General Pingale went on to say, “However, here too vacancies are zone wise, so the merit is drawn zone wise. It is often seen that some zones have better material and higher merit girls, but they miss out because of zonal vacancies. Girls with lower marks from other zones may go through because of the overall lower merit of candidates.”

Highlighting a distinction between the army the way the other two services conduct their recruiting the General said, “In the Indian Air Force and Indian Navy due to limited vacancies per year and no fixed class affliction, they can manage it better and they even conduct psychological tests in addition to other tests followed in army recruitment. Due to all these contradictions, the old system has continued. A bold and decisive leadership at mil and political level is required to take a call on this.”

Ex-Servicemen activist Major P M Ravindran (Retd), spoke about the existing physical testing and the need to systematically eradicate corruption which seems to have seeped into the recruitment system, “Firstly, we do not have an ab initio rational selection process for most of our public services. The first stage is a process of elimination, either by laying down meaningless qualifications or physical fitness standards. So, the 1-mile run is an elimination process when you must select only 500 from a group of 50,000. Bringing it to a manageable level of say 5,000.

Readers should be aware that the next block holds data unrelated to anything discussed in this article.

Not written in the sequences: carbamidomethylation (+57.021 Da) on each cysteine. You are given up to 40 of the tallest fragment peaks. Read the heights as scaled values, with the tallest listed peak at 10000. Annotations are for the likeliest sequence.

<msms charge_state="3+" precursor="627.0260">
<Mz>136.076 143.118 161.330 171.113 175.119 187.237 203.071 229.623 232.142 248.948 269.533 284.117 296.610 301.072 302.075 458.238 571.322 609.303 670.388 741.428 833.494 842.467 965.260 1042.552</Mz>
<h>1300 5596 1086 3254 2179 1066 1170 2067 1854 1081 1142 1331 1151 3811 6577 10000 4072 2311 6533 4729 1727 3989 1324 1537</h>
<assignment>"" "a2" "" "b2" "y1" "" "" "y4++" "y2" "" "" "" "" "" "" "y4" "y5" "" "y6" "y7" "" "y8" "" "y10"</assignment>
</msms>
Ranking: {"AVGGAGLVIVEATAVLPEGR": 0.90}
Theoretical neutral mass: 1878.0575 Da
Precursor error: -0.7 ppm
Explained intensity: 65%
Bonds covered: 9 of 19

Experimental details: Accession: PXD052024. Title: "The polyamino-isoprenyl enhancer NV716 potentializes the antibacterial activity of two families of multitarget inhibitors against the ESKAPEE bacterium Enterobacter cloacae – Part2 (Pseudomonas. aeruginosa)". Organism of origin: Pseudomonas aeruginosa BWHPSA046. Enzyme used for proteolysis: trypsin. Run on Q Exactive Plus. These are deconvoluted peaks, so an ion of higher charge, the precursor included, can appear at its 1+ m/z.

“Next, coming to different aspects of physical fitness, the requirement for various arms/services needs to be identified before we go on to the second stage of other fitness tests. Even here if a common minimum standard is prescribed it should be acceptable because the differences can be sorted out during the training period. If different standards are prescribed, then the selection process will have to be customised from this stage itself. With the ones for services being tested separately.